American Robotics granted permission to operate drones without hands-on piloting
U.S. aviation regulators have approved the first fully automated commercial drone flights, granting a small Massachusetts-based company permission to operate drones without hands-on piloting or direct observation by human controllers or observers.
The decision by the Federal Aviation Administration limits operation of automated drones to rural areas and altitudes below 400 feet, but is a potentially significant step in expanding commercial applications of drones for farmers, utilities, mining companies and other customers.
It also represents another step in the FAA’s broader effort to authorize widespread flights by shifting away from case-by-case exemptions for specific vehicles performing specific tasks.
In approval documents posted on a government website Thursday, the FAA said that once such automated drone operations are conducted on a wider scale, they could mean “efficiencies to many of the industries that fuel our economy such as agriculture, mining, transportation” and certain manufacturing segments.
The FAA previously allowed drones to inspect railroad tracks, pipelines and some industrial sites beyond the sight of pilots or spotters on the ground as long as such individuals were located relatively close by.
In documents posted to the FAA website, Massachusetts-based American Robotics Inc. got a partial grant of exemption on Jan. 14 that allows unmanned aircraft to fly beyond the line of sight of a remote pilot.
Signed by Flight Standards Service Deputy Executive Director Robert C. Carty, the grant allows American Robotics to operate its Scout quadcopter unmanned aircraft with a maximum takeoff weight of 20 pounds, in rural settings for research, development and training.
According to the grant, American Robotics’ operation would occur only during daylight in unregulated low-altitude areas with light air traffic and would be limited to 400 feet above ground.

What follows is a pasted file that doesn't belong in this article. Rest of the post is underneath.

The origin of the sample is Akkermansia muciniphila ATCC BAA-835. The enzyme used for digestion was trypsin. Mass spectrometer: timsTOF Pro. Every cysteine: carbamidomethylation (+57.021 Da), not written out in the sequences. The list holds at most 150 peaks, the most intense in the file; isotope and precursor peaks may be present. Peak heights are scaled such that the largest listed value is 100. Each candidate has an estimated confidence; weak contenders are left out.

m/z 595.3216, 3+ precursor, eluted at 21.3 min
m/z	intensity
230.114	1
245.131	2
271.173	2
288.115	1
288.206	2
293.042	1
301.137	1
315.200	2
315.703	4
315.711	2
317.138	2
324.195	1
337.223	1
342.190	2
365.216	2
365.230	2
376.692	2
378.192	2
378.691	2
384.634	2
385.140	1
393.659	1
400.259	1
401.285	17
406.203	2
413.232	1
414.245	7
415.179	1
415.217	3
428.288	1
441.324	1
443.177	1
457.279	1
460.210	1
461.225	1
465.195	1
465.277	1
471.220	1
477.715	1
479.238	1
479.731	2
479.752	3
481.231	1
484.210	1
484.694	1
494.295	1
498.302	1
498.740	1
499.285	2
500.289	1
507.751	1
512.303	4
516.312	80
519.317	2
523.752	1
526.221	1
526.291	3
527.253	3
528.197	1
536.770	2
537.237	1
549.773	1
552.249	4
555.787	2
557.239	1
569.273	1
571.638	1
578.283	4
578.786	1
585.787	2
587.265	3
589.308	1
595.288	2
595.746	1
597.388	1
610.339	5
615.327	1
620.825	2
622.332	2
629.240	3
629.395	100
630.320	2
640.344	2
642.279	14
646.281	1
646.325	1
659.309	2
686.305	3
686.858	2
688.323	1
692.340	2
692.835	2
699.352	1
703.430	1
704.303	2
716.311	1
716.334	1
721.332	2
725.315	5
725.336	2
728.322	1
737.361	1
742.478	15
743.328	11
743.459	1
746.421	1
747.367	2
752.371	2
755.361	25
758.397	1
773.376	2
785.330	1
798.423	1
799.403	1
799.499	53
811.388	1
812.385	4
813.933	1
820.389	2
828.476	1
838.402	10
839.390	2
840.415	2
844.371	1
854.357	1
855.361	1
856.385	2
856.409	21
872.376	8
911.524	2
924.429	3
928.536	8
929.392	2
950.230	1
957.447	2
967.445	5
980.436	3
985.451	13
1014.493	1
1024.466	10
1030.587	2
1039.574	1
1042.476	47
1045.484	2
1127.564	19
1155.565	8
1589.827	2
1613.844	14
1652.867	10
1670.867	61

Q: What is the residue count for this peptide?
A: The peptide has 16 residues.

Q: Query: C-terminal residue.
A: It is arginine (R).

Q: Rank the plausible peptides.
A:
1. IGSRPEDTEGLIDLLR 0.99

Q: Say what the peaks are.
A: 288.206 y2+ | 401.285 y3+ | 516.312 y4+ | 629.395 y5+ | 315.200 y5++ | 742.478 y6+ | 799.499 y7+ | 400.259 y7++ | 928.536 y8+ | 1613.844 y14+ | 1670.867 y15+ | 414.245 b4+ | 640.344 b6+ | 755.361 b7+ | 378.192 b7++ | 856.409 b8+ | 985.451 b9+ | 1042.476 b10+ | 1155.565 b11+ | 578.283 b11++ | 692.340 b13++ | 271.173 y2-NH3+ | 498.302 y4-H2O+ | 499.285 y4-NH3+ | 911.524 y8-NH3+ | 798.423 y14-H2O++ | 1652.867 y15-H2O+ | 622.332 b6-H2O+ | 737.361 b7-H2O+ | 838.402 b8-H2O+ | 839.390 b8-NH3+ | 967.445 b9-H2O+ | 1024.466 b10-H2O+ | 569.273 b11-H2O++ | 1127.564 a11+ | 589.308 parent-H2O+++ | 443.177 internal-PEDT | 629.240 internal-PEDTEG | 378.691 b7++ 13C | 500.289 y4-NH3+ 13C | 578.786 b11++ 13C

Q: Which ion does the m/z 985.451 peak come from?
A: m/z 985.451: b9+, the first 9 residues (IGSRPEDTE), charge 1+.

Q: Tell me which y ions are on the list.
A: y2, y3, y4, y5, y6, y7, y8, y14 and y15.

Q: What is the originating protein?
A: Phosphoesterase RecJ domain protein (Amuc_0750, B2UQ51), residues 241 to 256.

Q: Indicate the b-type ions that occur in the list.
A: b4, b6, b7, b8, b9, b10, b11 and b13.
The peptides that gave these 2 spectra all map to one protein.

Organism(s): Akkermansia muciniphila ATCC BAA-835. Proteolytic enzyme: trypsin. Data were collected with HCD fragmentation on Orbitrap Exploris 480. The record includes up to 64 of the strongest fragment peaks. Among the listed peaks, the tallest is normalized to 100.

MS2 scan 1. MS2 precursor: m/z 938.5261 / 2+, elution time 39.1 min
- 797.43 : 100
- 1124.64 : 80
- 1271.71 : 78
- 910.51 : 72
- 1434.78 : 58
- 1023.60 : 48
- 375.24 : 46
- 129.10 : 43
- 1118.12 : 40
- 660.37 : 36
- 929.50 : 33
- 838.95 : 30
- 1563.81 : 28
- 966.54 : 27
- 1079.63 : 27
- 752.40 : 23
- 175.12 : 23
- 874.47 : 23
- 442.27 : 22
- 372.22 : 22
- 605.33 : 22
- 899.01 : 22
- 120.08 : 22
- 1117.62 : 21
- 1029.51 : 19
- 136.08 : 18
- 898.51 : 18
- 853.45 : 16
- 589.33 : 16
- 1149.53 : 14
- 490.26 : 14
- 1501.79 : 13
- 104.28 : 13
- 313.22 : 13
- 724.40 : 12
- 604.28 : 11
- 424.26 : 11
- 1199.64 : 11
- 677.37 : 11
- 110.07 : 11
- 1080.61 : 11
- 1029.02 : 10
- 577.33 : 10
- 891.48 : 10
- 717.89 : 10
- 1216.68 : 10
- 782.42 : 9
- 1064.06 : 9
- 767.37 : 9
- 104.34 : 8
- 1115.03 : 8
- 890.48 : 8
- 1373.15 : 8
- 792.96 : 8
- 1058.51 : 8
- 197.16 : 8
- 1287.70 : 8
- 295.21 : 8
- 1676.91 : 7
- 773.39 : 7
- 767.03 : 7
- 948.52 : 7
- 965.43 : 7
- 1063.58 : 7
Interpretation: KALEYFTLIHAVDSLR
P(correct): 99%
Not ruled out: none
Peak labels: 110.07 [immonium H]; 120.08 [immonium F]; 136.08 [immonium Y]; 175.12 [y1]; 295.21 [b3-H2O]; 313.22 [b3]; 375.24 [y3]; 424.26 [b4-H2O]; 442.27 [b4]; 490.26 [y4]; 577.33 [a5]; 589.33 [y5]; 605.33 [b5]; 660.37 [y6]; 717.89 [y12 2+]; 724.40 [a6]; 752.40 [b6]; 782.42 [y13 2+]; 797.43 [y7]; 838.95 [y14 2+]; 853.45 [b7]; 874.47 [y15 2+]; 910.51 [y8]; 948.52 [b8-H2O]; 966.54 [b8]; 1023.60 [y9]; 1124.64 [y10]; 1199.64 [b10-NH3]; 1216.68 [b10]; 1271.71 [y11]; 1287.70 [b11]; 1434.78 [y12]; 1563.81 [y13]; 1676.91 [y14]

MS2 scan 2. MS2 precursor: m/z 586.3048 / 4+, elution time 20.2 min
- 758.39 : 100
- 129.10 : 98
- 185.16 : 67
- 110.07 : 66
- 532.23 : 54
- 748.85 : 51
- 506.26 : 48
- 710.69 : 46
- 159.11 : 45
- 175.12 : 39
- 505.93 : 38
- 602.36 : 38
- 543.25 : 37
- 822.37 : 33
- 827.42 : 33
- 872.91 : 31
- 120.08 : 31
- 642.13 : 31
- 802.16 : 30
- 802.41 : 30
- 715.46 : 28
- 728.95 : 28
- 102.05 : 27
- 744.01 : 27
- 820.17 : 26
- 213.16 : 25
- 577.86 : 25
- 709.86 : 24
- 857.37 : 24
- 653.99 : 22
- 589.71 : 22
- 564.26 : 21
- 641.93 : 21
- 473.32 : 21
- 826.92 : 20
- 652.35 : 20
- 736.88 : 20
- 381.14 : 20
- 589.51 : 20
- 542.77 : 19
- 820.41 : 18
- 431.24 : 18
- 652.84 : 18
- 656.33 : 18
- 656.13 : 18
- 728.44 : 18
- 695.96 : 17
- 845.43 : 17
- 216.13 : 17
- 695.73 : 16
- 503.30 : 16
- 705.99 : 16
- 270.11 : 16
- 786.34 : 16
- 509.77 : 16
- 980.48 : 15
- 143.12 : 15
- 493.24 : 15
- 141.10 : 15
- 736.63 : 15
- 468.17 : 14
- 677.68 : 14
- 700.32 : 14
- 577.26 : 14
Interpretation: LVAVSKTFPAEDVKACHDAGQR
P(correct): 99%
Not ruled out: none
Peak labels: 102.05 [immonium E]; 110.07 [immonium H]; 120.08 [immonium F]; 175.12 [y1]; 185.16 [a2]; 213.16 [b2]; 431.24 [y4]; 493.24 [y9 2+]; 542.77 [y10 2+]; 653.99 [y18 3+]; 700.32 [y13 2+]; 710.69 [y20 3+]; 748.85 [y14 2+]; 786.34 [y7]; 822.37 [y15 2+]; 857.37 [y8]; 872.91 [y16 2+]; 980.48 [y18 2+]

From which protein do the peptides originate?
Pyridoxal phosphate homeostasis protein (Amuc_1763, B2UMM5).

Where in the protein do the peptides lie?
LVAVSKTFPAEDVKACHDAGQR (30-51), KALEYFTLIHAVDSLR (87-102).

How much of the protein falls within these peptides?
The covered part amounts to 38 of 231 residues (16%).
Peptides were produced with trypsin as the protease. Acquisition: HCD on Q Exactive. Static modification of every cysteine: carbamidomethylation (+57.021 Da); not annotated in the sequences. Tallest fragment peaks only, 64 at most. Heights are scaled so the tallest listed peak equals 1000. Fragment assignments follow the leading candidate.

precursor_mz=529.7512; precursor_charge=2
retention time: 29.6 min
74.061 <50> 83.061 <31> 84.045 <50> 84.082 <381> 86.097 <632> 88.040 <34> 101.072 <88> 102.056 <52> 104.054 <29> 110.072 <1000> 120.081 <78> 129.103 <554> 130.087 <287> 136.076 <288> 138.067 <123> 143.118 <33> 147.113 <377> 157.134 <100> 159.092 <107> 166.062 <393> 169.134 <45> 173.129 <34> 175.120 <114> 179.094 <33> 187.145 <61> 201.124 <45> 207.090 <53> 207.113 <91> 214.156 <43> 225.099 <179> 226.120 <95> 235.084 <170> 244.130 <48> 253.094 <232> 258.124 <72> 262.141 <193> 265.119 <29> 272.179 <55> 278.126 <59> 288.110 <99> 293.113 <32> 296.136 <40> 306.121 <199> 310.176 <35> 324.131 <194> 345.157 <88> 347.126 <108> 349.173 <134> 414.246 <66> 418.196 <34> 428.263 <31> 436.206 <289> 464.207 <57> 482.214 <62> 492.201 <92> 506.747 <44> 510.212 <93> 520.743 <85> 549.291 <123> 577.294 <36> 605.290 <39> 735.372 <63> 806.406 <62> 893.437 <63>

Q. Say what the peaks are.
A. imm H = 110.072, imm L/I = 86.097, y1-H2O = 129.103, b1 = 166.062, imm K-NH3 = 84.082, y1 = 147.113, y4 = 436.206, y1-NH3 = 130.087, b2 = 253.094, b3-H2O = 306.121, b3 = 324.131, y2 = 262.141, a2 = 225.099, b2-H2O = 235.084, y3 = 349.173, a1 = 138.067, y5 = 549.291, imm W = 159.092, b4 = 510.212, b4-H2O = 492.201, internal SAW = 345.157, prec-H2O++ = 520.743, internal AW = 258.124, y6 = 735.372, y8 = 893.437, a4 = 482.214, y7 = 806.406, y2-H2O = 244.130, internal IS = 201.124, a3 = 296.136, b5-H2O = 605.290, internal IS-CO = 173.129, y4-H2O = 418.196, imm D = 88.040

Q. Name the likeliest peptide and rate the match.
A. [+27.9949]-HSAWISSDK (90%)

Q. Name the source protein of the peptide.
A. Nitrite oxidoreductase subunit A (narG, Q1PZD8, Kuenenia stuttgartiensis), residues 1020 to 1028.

In addition, any individual flights would occur within the boundaries of American Robotics’ customers’ “controlled access farmland” or similar rural environments meeting the same criteria.
“We conduct thorough safety assessments before issuing any unmanned aircraft operation approvals,” the FAA wrote to Fox Business on Saturday.
The agency also highlighted public interest in the case, writing that regulators would learn more about automated operations by allowing American Robotics to proceed with its endeavors.
“Once adopted on a wider scale, such a scheme could lend efficiencies to many of the industries that fuel our economy such as agriculture, transportation, mining, technology, and non-durable manufacturing,” the agency added. “Moreover, the operations will achieve a reduction in environmental impact, as they will involve a small aircraft carrying no passengers or crew, rather than a manned aircraft of significantly greater size.”Video
In order to meet standards, American Robotics tested fully automated drones for four years in eight states, according to initial reporting from The Wall Street Journal.
The Marlborough company’s Scout drones run on predetermined programs and weigh less than 20 pounds. They also have built-in acoustic technology to avoid birds and other aircraft, and safeguards to prevent malfunctions.
“With these approvals, American Robotics is ushering in a new era of widespread automated drone operations,” American Robotics co-founder and CEO Reese Mozer in a press release.
“Decades worth of promise and projection are finally coming to fruition” and will help to unlock the $100 billion commercial drone market.
Previously, the FAA allowed drones to inspect railroad tracks, industrial sites and pipelines, as long as pilots or spotters were in sight.
In December, the FAA said it would issue a long-awaited rule to allow for small drones to fly over people and at night, as well as require remote identification for most drones.
“The new rules make way for the further integration of drones into our airspace by addressing safety and security concerns,” FAA Administrator Steve Dickson said in a statement. “They get us closer to the day when we will more routinely see drone operations such as the delivery of packages.”